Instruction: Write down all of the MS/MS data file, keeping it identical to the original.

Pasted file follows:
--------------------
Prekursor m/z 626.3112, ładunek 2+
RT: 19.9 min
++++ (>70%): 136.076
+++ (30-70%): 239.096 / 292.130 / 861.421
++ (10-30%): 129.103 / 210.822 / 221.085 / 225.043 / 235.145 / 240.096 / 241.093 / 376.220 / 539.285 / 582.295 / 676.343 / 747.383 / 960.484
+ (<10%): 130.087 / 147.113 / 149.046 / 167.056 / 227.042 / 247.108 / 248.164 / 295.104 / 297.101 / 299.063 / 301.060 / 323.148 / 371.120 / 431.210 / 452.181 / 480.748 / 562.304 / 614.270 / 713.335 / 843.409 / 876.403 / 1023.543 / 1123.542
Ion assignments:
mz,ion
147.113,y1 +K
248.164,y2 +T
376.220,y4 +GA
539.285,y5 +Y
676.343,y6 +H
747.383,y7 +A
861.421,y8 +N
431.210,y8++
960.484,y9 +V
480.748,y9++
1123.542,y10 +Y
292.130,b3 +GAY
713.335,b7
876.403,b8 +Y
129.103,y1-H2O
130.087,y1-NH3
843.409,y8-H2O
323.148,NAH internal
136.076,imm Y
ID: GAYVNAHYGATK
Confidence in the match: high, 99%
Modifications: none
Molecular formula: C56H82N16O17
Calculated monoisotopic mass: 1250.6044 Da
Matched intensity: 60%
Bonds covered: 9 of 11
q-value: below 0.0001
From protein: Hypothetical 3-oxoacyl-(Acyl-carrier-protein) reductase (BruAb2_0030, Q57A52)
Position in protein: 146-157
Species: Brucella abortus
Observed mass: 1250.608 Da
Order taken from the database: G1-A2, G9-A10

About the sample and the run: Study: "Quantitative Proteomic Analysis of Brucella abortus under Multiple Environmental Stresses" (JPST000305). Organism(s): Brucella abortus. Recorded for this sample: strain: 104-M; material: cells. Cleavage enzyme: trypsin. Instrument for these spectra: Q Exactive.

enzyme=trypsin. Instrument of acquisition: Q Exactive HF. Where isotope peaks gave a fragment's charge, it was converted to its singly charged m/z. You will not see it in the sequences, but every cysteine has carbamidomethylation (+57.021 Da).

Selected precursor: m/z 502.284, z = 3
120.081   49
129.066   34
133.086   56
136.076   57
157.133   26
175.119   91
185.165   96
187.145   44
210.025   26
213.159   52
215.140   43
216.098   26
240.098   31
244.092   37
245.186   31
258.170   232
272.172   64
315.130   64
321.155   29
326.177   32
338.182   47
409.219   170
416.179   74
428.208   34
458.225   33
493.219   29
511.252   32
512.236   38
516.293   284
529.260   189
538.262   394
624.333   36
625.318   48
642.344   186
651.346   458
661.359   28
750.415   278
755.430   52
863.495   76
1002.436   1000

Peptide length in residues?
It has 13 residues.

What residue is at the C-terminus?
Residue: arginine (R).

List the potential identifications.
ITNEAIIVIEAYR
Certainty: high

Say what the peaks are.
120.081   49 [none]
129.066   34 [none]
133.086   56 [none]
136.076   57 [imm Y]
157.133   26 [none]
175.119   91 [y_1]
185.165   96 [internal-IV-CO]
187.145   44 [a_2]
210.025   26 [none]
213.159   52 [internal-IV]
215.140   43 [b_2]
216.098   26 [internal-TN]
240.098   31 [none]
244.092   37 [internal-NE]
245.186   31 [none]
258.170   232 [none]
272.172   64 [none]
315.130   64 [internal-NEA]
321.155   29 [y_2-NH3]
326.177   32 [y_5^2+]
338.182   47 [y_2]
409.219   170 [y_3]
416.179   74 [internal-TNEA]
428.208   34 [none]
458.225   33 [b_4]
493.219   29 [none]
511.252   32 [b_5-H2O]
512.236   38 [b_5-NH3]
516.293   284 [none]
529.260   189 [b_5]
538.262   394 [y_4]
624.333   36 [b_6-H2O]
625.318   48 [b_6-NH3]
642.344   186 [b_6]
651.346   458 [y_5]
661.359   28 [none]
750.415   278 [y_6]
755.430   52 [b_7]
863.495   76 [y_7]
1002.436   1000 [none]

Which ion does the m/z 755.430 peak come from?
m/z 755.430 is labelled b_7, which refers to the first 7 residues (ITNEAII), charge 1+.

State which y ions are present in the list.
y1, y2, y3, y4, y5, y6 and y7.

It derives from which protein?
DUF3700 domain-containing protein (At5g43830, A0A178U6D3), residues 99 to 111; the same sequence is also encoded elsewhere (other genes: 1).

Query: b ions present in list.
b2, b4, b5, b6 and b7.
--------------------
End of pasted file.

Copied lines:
Prekursor m/z 626.3112, ładunek 2+
RT: 19.9 min
++++ (>70%): 136.076
+++ (30-70%): 239.096 / 292.130 / 861.421
++ (10-30%): 129.103 / 210.822 / 221.085 / 225.043 / 235.145 / 240.096 / 241.093 / 376.220 / 539.285 / 582.295 / 676.343 / 747.383 / 960.484
+ (<10%): 130.087 / 147.113 / 149.046 / 167.056 / 227.042 / 247.108 / 248.164 / 295.104 / 297.101 / 299.063 / 301.060 / 323.148 / 371.120 / 431.210 / 452.181 / 480.748 / 562.304 / 614.270 / 713.335 / 843.409 / 876.403 / 1023.543 / 1123.542
Ion assignments:
mz,ion
147.113,y1 +K
248.164,y2 +T
376.220,y4 +GA
539.285,y5 +Y
676.343,y6 +H
747.383,y7 +A
861.421,y8 +N
431.210,y8++
960.484,y9 +V
480.748,y9++
1123.542,y10 +Y
292.130,b3 +GAY
713.335,b7
876.403,b8 +Y
129.103,y1-H2O
130.087,y1-NH3
843.409,y8-H2O
323.148,NAH internal
136.076,imm Y
ID: GAYVNAHYGATK
Confidence in the match: high, 99%
Modifications: none
Molecular formula: C56H82N16O17
Calculated monoisotopic mass: 1250.6044 Da
Matched intensity: 60%
Bonds covered: 9 of 11
q-value: below 0.0001
From protein: Hypothetical 3-oxoacyl-(Acyl-carrier-protein) reductase (BruAb2_0030, Q57A52)
Position in protein: 146-157
Species: Brucella abortus
Observed mass: 1250.608 Da
Order taken from the database: G1-A2, G9-A10

About the sample and the run: Study: "Quantitative Proteomic Analysis of Brucella abortus under Multiple Environmental Stresses" (JPST000305). Organism(s): Brucella abortus. Recorded for this sample: strain: 104-M; material: cells. Cleavage enzyme: trypsin. Instrument for these spectra: Q Exactive.

enzyme=trypsin. Instrument of acquisition: Q Exactive HF. Where isotope peaks gave a fragment's charge, it was converted to its singly charged m/z. You will not see it in the sequences, but every cysteine has carbamidomethylation (+57.021 Da).

Selected precursor: m/z 502.284, z = 3
120.081   49
129.066   34
133.086   56
136.076   57
157.133   26
175.119   91
185.165   96
187.145   44
210.025   26
213.159   52
215.140   43
216.098   26
240.098   31
244.092   37
245.186   31
258.170   232
272.172   64
315.130   64
321.155   29
326.177   32
338.182   47
409.219   170
416.179   74
428.208   34
458.225   33
493.219   29
511.252   32
512.236   38
516.293   284
529.260   189
538.262   394
624.333   36
625.318   48
642.344   186
651.346   458
661.359   28
750.415   278
755.430   52
863.495   76
1002.436   1000

Peptide length in residues?
It has 13 residues.

What residue is at the C-terminus?
Residue: arginine (R).

List the potential identifications.
ITNEAIIVIEAYR
Certainty: high

Say what the peaks are.
120.081   49 [none]
129.066   34 [none]
133.086   56 [none]
136.076   57 [imm Y]
157.133   26 [none]
175.119   91 [y_1]
185.165   96 [internal-IV-CO]
187.145   44 [a_2]
210.025   26 [none]
213.159   52 [internal-IV]
215.140   43 [b_2]
216.098   26 [internal-TN]
240.098   31 [none]
244.092   37 [internal-NE]
245.186   31 [none]
258.170   232 [none]
272.172   64 [none]
315.130   64 [internal-NEA]
321.155   29 [y_2-NH3]
326.177   32 [y_5^2+]
338.182   47 [y_2]
409.219   170 [y_3]
416.179   74 [internal-TNEA]
428.208   34 [none]
458.225   33 [b_4]
493.219   29 [none]
511.252   32 [b_5-H2O]
512.236   38 [b_5-NH3]
516.293   284 [none]
529.260   189 [b_5]
538.262   394 [y_4]
624.333   36 [b_6-H2O]
625.318   48 [b_6-NH3]
642.344   186 [b_6]
651.346   458 [y_5]
661.359   28 [none]
750.415   278 [y_6]
755.430   52 [b_7]
863.495   76 [y_7]
1002.436   1000 [none]

Which ion does the m/z 755.430 peak come from?
m/z 755.430 is labelled b_7, which refers to the first 7 residues (ITNEAII), charge 1+.

State which y ions are present in the list.
y1, y2, y3, y4, y5, y6 and y7.

It derives from which protein?
DUF3700 domain-containing protein (At5g43830, A0A178U6D3), residues 99 to 111; the same sequence is also encoded elsewhere (other genes: 1).

Query: b ions present in list.
b2, b4, b5, b6 and b7.